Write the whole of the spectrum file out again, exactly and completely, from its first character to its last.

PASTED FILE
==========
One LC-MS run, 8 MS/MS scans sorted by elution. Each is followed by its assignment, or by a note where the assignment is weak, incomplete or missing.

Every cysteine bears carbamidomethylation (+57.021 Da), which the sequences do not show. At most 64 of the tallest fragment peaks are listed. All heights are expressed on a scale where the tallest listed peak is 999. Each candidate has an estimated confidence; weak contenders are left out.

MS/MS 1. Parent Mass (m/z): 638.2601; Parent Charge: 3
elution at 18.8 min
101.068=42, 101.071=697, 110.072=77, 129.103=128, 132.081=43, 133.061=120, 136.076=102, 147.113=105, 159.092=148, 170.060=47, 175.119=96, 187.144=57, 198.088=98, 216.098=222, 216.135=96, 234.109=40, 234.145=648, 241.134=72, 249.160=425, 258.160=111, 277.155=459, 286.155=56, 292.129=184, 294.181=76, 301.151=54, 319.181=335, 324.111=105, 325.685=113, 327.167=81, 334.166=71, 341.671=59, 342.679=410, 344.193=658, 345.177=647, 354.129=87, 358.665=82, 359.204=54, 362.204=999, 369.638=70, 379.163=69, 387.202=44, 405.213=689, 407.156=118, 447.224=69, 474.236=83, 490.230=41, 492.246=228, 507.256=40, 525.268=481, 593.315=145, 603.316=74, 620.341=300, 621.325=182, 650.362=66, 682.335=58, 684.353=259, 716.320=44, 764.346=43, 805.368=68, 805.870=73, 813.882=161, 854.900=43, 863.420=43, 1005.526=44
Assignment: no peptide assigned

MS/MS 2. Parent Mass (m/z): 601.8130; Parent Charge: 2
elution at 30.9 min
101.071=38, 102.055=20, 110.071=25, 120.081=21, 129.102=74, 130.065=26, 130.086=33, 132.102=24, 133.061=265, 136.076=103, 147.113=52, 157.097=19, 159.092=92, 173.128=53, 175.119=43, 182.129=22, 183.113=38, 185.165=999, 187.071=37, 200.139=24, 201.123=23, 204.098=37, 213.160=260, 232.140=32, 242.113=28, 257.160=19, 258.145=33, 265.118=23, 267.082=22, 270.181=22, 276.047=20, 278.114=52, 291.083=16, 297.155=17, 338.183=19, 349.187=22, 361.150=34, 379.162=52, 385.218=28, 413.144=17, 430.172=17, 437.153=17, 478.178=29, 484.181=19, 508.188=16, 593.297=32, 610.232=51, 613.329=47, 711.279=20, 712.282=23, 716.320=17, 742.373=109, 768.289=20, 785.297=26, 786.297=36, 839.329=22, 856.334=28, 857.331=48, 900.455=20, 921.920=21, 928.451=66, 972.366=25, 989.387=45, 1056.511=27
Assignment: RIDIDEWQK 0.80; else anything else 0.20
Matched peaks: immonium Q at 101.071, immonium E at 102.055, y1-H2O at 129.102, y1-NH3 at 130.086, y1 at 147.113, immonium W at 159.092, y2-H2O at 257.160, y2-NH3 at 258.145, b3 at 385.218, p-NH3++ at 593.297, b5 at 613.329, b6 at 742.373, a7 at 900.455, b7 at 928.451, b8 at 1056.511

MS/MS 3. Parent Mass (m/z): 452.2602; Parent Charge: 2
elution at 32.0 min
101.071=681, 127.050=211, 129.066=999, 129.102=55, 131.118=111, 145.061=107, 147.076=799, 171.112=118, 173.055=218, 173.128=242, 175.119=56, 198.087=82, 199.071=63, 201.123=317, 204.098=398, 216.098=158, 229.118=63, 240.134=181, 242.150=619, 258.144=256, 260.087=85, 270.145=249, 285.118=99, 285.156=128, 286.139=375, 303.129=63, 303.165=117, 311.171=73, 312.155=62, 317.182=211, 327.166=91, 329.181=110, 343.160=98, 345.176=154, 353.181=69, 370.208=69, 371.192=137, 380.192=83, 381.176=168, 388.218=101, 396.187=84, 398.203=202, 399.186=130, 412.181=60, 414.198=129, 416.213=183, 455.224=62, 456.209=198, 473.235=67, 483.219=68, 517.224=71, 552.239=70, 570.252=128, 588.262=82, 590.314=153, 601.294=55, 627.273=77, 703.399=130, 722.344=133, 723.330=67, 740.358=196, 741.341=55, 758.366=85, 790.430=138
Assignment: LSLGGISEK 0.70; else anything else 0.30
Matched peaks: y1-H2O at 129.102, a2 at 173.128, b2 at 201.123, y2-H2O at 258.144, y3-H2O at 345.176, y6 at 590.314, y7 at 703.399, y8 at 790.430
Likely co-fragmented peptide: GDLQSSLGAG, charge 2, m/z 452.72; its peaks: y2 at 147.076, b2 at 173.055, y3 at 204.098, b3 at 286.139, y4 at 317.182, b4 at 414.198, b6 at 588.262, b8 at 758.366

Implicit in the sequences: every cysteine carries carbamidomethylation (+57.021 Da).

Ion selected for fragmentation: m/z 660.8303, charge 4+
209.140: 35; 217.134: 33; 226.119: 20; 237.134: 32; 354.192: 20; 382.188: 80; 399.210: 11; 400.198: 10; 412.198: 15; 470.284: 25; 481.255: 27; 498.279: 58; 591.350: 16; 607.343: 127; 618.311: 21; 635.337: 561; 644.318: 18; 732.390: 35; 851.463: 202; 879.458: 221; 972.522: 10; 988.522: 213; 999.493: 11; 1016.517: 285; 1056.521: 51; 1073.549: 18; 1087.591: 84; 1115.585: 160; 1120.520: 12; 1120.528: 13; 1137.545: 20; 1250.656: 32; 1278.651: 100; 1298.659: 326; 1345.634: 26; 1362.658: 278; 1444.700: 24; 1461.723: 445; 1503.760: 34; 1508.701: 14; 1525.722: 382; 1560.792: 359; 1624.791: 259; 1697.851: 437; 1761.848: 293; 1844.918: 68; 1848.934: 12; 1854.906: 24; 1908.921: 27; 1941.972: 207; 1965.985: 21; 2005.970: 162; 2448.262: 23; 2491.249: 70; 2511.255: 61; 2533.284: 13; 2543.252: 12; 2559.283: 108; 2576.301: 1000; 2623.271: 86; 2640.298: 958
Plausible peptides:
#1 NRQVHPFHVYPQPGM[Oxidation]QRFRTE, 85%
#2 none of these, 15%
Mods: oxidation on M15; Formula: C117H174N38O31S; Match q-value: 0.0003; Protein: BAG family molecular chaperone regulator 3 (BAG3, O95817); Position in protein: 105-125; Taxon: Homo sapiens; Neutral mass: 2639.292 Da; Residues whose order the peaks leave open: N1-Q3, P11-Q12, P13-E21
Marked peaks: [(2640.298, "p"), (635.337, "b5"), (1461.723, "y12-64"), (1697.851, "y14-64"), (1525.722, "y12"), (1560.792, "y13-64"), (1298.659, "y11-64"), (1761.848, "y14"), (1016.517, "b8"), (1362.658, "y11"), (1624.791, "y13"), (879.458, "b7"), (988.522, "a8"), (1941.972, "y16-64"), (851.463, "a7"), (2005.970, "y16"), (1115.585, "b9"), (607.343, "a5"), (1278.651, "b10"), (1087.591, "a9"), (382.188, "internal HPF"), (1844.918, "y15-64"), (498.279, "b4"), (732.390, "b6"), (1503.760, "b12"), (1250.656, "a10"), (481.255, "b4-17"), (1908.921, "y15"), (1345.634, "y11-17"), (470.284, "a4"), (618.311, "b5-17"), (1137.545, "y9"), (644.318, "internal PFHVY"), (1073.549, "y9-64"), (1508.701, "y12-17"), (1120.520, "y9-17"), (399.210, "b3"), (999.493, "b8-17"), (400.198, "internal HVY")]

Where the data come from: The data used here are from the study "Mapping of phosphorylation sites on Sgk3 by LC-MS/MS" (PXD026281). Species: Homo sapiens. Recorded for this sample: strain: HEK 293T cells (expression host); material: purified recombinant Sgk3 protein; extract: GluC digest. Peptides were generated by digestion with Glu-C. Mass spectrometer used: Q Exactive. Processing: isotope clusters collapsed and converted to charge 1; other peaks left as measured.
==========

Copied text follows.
One LC-MS run, 8 MS/MS scans sorted by elution. Each is followed by its assignment, or by a note where the assignment is weak, incomplete or missing.

Every cysteine bears carbamidomethylation (+57.021 Da), which the sequences do not show. At most 64 of the tallest fragment peaks are listed. All heights are expressed on a scale where the tallest listed peak is 999. Each candidate has an estimated confidence; weak contenders are left out.

MS/MS 1. Parent Mass (m/z): 638.2601; Parent Charge: 3
elution at 18.8 min
101.068=42, 101.071=697, 110.072=77, 129.103=128, 132.081=43, 133.061=120, 136.076=102, 147.113=105, 159.092=148, 170.060=47, 175.119=96, 187.144=57, 198.088=98, 216.098=222, 216.135=96, 234.109=40, 234.145=648, 241.134=72, 249.160=425, 258.160=111, 277.155=459, 286.155=56, 292.129=184, 294.181=76, 301.151=54, 319.181=335, 324.111=105, 325.685=113, 327.167=81, 334.166=71, 341.671=59, 342.679=410, 344.193=658, 345.177=647, 354.129=87, 358.665=82, 359.204=54, 362.204=999, 369.638=70, 379.163=69, 387.202=44, 405.213=689, 407.156=118, 447.224=69, 474.236=83, 490.230=41, 492.246=228, 507.256=40, 525.268=481, 593.315=145, 603.316=74, 620.341=300, 621.325=182, 650.362=66, 682.335=58, 684.353=259, 716.320=44, 764.346=43, 805.368=68, 805.870=73, 813.882=161, 854.900=43, 863.420=43, 1005.526=44
Assignment: no peptide assigned

MS/MS 2. Parent Mass (m/z): 601.8130; Parent Charge: 2
elution at 30.9 min
101.071=38, 102.055=20, 110.071=25, 120.081=21, 129.102=74, 130.065=26, 130.086=33, 132.102=24, 133.061=265, 136.076=103, 147.113=52, 157.097=19, 159.092=92, 173.128=53, 175.119=43, 182.129=22, 183.113=38, 185.165=999, 187.071=37, 200.139=24, 201.123=23, 204.098=37, 213.160=260, 232.140=32, 242.113=28, 257.160=19, 258.145=33, 265.118=23, 267.082=22, 270.181=22, 276.047=20, 278.114=52, 291.083=16, 297.155=17, 338.183=19, 349.187=22, 361.150=34, 379.162=52, 385.218=28, 413.144=17, 430.172=17, 437.153=17, 478.178=29, 484.181=19, 508.188=16, 593.297=32, 610.232=51, 613.329=47, 711.279=20, 712.282=23, 716.320=17, 742.373=109, 768.289=20, 785.297=26, 786.297=36, 839.329=22, 856.334=28, 857.331=48, 900.455=20, 921.920=21, 928.451=66, 972.366=25, 989.387=45, 1056.511=27
Assignment: RIDIDEWQK 0.80; else anything else 0.20
Matched peaks: immonium Q at 101.071, immonium E at 102.055, y1-H2O at 129.102, y1-NH3 at 130.086, y1 at 147.113, immonium W at 159.092, y2-H2O at 257.160, y2-NH3 at 258.145, b3 at 385.218, p-NH3++ at 593.297, b5 at 613.329, b6 at 742.373, a7 at 900.455, b7 at 928.451, b8 at 1056.511

MS/MS 3. Parent Mass (m/z): 452.2602; Parent Charge: 2
elution at 32.0 min
101.071=681, 127.050=211, 129.066=999, 129.102=55, 131.118=111, 145.061=107, 147.076=799, 171.112=118, 173.055=218, 173.128=242, 175.119=56, 198.087=82, 199.071=63, 201.123=317, 204.098=398, 216.098=158, 229.118=63, 240.134=181, 242.150=619, 258.144=256, 260.087=85, 270.145=249, 285.118=99, 285.156=128, 286.139=375, 303.129=63, 303.165=117, 311.171=73, 312.155=62, 317.182=211, 327.166=91, 329.181=110, 343.160=98, 345.176=154, 353.181=69, 370.208=69, 371.192=137, 380.192=83, 381.176=168, 388.218=101, 396.187=84, 398.203=202, 399.186=130, 412.181=60, 414.198=129, 416.213=183, 455.224=62, 456.209=198, 473.235=67, 483.219=68, 517.224=71, 552.239=70, 570.252=128, 588.262=82, 590.314=153, 601.294=55, 627.273=77, 703.399=130, 722.344=133, 723.330=67, 740.358=196, 741.341=55, 758.366=85, 790.430=138
Assignment: LSLGGISEK 0.70; else anything else 0.30
Matched peaks: y1-H2O at 129.102, a2 at 173.128, b2 at 201.123, y2-H2O at 258.144, y3-H2O at 345.176, y6 at 590.314, y7 at 703.399, y8 at 790.430
Likely co-fragmented peptide: GDLQSSLGAG, charge 2, m/z 452.72; its peaks: y2 at 147.076, b2 at 173.055, y3 at 204.098, b3 at 286.139, y4 at 317.182, b4 at 414.198, b6 at 588.262, b8 at 758.366

Implicit in the sequences: every cysteine carries carbamidomethylation (+57.021 Da).

Ion selected for fragmentation: m/z 660.8303, charge 4+
209.140: 35; 217.134: 33; 226.119: 20; 237.134: 32; 354.192: 20; 382.188: 80; 399.210: 11; 400.198: 10; 412.198: 15; 470.284: 25; 481.255: 27; 498.279: 58; 591.350: 16; 607.343: 127; 618.311: 21; 635.337: 561; 644.318: 18; 732.390: 35; 851.463: 202; 879.458: 221; 972.522: 10; 988.522: 213; 999.493: 11; 1016.517: 285; 1056.521: 51; 1073.549: 18; 1087.591: 84; 1115.585: 160; 1120.520: 12; 1120.528: 13; 1137.545: 20; 1250.656: 32; 1278.651: 100; 1298.659: 326; 1345.634: 26; 1362.658: 278; 1444.700: 24; 1461.723: 445; 1503.760: 34; 1508.701: 14; 1525.722: 382; 1560.792: 359; 1624.791: 259; 1697.851: 437; 1761.848: 293; 1844.918: 68; 1848.934: 12; 1854.906: 24; 1908.921: 27; 1941.972: 207; 1965.985: 21; 2005.970: 162; 2448.262: 23; 2491.249: 70; 2511.255: 61; 2533.284: 13; 2543.252: 12; 2559.283: 108; 2576.301: 1000; 2623.271: 86; 2640.298: 958
Plausible peptides:
#1 NRQVHPFHVYPQPGM[Oxidation]QRFRTE, 85%
#2 none of these, 15%
Mods: oxidation on M15; Formula: C117H174N38O31S; Match q-value: 0.0003; Protein: BAG family molecular chaperone regulator 3 (BAG3, O95817); Position in protein: 105-125; Taxon: Homo sapiens; Neutral mass: 2639.292 Da; Residues whose order the peaks leave open: N1-Q3, P11-Q12, P13-E21
Marked peaks: [(2640.298, "p"), (635.337, "b5"), (1461.723, "y12-64"), (1697.851, "y14-64"), (1525.722, "y12"), (1560.792, "y13-64"), (1298.659, "y11-64"), (1761.848, "y14"), (1016.517, "b8"), (1362.658, "y11"), (1624.791, "y13"), (879.458, "b7"), (988.522, "a8"), (1941.972, "y16-64"), (851.463, "a7"), (2005.970, "y16"), (1115.585, "b9"), (607.343, "a5"), (1278.651, "b10"), (1087.591, "a9"), (382.188, "internal HPF"), (1844.918, "y15-64"), (498.279, "b4"), (732.390, "b6"), (1503.760, "b12"), (1250.656, "a10"), (481.255, "b4-17"), (1908.921, "y15"), (1345.634, "y11-17"), (470.284, "a4"), (618.311, "b5-17"), (1137.545, "y9"), (644.318, "internal PFHVY"), (1073.549, "y9-64"), (1508.701, "y12-17"), (1120.520, "y9-17"), (399.210, "b3"), (999.493, "b8-17"), (400.198, "internal HVY")]

Where the data come from: The data used here are from the study "Mapping of phosphorylation sites on Sgk3 by LC-MS/MS" (PXD026281). Species: Homo sapiens. Recorded for this sample: strain: HEK 293T cells (expression host); material: purified recombinant Sgk3 protein; extract: GluC digest. Peptides were generated by digestion with Glu-C. Mass spectrometer used: Q Exactive. Processing: isotope clusters collapsed and converted to charge 1; other peaks left as measured.